Millie Bobby Brown isn't one to sit idly by when it comes to her career. "I think I have a few things in mind that, of course, I would love to be able to achieve, but I don't know if I'll wait around for them. I think I might just make them myself," she tells A.frame.
The 18-year-old is already an accomplished actress with two Emmy nominations for her role as Eleven in Netflix’s mega-hit series, Stranger Things. In recent years, she has also been producing. At 16, Brown produced the first Enola Holmes film for Netflix. She has started her own production company, PCMA Productions, which is behind another of her projects, the adventure fantasy Damsel, which is already in post-production, as well as her latest film, Enola Holmes 2.
Brown returns for the sequel as Sherlock Holmes’ (Henry Cavill) younger sister, the equally clever and possibly feistier Enola. After the events of the first film, Enola is trying to make a name for herself as a detective, but is chafing against the restrictive conventions of Victorian society that keep girls and women as second class citizens. But she is determined to prove herself and solve the case that lands on her desk, one that involves a missing girl, murder, and a larger conspiracy involving a real life worker’s strike from the late 1800s.
Enola's determination once again resonated with Brown. "I obviously am a young girl in an industry that's very much a male-dominated one. So, I work hard at trying to prove myself to others, especially producing the film. I really wanted to prove that I was capable of doing and fulfilling that kind of position," she says. "But I can't say that I personally have struggled with as much as other young girls around the world struggle with. I have an education and I have opportunities, and goals, and dreams that I'm able to fulfill, which is more than many. And this is why I wanted to make this film; to reach audiences all over the world so they feel like they can connect — specifically young girls — can feel like they connect with Enola and focus on trying to aspire to be her."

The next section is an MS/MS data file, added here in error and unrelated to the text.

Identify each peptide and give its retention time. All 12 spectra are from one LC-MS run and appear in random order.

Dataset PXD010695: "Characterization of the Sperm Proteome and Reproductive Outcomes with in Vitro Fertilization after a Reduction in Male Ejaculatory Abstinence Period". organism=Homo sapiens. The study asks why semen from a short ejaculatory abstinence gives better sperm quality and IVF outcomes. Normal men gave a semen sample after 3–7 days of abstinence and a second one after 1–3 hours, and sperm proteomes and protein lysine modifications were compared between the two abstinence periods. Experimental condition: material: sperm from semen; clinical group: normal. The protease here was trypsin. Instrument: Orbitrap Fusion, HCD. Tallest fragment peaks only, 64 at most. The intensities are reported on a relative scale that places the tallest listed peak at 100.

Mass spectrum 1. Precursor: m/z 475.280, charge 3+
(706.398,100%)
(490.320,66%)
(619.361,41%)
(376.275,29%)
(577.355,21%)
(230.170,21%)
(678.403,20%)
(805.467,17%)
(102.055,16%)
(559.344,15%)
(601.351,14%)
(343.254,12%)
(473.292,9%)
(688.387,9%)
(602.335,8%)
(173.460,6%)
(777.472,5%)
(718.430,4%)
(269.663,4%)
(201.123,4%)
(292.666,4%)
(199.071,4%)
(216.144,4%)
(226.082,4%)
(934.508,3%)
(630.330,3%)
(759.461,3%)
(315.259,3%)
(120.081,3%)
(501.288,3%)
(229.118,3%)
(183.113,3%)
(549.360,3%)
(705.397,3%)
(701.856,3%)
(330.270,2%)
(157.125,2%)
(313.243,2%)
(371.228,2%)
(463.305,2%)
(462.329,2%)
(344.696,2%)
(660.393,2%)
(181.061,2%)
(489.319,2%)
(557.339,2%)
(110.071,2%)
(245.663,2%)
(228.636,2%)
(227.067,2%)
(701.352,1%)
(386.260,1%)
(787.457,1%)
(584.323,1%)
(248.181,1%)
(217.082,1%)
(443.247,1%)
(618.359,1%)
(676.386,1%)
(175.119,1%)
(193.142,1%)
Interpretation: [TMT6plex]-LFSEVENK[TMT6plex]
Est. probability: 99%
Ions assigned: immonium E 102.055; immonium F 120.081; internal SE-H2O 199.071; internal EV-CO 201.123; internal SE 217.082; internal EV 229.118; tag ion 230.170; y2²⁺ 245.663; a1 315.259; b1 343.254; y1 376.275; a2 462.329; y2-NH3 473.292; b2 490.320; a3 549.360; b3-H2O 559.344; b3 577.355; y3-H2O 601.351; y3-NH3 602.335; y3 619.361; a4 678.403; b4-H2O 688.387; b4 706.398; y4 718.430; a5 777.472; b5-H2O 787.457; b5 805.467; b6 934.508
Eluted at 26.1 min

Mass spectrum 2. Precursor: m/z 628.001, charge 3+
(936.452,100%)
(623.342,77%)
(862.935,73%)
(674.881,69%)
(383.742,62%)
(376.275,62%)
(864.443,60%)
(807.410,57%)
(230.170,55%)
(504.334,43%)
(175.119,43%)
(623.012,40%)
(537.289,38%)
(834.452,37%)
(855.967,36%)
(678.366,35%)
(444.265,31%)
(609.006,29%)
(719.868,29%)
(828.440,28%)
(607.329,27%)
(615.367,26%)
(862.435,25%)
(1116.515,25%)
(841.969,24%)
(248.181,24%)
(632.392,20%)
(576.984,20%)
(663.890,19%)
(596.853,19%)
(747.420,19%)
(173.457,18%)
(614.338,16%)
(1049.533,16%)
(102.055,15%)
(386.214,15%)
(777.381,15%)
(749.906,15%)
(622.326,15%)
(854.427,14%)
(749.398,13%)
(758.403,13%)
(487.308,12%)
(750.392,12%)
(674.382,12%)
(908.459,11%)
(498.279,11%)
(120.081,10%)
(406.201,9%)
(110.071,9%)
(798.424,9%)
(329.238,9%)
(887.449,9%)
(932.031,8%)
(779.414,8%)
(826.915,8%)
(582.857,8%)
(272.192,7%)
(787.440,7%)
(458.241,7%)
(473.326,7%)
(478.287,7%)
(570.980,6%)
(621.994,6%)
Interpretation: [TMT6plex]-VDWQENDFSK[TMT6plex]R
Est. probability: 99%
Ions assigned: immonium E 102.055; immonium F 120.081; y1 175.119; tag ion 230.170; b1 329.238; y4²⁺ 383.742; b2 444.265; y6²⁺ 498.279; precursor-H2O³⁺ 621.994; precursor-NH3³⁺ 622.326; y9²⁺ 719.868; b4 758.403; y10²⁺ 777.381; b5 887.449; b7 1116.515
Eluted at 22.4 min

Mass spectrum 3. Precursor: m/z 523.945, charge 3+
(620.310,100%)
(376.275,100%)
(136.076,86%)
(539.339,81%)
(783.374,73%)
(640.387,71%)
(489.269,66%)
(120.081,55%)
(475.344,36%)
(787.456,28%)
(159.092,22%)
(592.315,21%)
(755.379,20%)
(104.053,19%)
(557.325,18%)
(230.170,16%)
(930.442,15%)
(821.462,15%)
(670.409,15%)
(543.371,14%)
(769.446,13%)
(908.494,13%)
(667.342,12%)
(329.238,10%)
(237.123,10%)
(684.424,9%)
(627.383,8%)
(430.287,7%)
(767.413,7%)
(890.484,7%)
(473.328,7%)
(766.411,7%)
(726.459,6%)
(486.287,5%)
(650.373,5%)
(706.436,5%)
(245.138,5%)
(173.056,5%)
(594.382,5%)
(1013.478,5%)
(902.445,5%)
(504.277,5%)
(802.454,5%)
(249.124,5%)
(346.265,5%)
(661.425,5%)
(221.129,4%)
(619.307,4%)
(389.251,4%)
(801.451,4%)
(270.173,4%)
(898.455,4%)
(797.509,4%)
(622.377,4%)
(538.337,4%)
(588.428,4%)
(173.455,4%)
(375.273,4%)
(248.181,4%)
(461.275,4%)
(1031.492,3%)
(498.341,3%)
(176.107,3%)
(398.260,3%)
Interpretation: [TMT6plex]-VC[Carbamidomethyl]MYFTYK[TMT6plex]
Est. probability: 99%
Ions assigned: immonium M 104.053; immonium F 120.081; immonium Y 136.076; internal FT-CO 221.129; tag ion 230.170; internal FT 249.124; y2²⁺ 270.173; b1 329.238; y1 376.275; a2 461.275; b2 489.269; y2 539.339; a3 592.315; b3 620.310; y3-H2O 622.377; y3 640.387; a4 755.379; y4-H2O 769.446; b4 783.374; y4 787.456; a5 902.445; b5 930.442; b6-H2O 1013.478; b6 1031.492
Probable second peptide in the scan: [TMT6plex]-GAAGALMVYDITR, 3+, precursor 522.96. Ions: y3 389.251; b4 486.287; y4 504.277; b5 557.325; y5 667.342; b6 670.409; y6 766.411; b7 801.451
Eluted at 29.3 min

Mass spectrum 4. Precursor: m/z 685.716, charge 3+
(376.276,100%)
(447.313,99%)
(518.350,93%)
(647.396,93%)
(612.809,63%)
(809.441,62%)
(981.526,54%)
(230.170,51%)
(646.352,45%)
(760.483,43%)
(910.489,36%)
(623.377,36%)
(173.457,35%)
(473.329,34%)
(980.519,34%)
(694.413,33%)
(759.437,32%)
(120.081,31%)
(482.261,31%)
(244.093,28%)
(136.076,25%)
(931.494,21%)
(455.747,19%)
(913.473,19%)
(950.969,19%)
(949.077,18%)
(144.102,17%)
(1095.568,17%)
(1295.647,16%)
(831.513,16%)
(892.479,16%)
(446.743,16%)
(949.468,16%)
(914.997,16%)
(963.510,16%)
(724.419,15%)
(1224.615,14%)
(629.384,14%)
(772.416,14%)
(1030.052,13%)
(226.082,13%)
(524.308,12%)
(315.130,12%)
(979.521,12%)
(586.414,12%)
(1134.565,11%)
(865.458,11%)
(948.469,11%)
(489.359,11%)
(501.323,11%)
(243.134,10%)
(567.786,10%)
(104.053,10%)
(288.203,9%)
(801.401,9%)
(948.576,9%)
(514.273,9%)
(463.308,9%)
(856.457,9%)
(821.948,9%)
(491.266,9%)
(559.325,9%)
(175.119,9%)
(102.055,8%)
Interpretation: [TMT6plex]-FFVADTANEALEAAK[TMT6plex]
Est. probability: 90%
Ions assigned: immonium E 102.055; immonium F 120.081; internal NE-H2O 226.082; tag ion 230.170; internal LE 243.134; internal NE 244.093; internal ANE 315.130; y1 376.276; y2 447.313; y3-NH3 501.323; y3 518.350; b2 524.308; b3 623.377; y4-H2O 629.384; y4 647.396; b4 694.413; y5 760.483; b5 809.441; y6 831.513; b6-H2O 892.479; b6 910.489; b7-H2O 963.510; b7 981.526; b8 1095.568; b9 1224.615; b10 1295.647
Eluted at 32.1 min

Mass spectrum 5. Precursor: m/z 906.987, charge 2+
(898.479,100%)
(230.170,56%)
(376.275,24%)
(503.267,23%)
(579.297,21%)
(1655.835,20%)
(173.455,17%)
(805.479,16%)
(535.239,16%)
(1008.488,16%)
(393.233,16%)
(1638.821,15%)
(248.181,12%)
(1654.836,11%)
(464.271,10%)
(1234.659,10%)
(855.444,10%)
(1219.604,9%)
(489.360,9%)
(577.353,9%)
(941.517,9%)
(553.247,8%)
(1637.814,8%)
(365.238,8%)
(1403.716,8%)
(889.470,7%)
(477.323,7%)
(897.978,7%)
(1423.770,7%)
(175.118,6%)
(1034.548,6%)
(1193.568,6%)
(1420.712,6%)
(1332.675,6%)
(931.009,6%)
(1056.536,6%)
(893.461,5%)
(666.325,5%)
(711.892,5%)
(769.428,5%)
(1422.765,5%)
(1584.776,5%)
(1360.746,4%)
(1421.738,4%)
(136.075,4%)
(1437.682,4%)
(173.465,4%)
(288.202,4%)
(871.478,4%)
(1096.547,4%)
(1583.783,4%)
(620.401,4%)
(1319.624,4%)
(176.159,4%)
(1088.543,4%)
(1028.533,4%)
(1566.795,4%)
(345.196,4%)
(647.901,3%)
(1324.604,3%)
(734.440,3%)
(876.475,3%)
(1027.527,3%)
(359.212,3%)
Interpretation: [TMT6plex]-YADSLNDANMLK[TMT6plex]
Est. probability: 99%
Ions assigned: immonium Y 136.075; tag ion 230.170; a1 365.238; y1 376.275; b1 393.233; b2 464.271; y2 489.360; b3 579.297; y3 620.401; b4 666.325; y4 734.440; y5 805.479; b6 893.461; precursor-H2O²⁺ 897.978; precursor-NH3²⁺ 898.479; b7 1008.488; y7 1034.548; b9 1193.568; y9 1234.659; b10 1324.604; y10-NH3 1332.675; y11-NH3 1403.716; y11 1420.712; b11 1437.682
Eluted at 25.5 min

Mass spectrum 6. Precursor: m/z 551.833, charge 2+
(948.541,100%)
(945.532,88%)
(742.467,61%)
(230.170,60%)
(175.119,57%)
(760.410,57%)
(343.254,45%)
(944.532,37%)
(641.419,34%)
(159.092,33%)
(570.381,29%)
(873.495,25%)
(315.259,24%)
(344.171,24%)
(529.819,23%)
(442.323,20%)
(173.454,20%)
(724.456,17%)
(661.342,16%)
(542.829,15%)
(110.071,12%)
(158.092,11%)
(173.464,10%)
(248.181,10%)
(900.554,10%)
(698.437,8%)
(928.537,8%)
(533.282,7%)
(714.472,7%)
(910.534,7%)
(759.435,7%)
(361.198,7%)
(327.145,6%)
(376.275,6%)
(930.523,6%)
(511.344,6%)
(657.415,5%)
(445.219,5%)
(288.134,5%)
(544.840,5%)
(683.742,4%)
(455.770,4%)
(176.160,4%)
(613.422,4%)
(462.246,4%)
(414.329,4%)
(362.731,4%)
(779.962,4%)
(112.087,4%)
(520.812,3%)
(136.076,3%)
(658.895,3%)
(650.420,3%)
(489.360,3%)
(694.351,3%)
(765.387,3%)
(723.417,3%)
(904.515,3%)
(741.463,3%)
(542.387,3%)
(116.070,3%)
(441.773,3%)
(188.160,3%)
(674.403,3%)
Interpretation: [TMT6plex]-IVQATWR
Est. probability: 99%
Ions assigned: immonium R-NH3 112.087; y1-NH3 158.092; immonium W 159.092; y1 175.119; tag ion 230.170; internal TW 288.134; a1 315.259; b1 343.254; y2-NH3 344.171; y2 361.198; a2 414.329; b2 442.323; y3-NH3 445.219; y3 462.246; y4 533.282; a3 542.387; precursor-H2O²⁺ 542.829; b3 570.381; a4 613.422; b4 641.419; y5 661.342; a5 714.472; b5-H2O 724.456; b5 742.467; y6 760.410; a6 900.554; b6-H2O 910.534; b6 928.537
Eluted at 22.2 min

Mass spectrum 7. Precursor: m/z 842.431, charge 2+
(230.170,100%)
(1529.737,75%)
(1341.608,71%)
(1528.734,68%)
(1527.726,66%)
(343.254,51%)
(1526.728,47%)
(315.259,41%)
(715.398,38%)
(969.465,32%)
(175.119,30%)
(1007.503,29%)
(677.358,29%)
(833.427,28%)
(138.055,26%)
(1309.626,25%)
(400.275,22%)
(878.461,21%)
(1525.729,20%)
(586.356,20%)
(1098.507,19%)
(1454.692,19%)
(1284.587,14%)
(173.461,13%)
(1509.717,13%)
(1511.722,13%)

And Brown put even more of herself into the character this time around, taking a "deep dive" into Enola's brain. "I got to just explore more," Brown says. "I think I discovered a few more qualities about her that I really enjoy, and I wanted to implement some of my flaws, my personal flaws into her."
In the film, Enola is initially a one-woman detective agency, working to find clues and unravel mysteries by herself, almost to a fault. But, as she learns from her mother, Eudoria Holmes, played once again by two-time Oscar nominee Helena Bonham Carter, working with others can yield greater results. Similarly, Brown draws inspiration in her acting ambitions from simply observing her co-stars, like Carter, or her Stranger Things co-star, Winona Ryder, another two-time Oscar nominee. "I've never actually gone up to any of them and asked for advice, because I kind of just stand back and watch them in awe," she says. "I've just been lucky to be able to watch them and take my own advice from the things that I've observed from them and the way they work, the way they talk to people, the way they treat others… And during my [formative] years, to be able to be surrounded by people like that, and to be able to implement characteristics and traits and put that into my own life and who I am, I've been really lucky."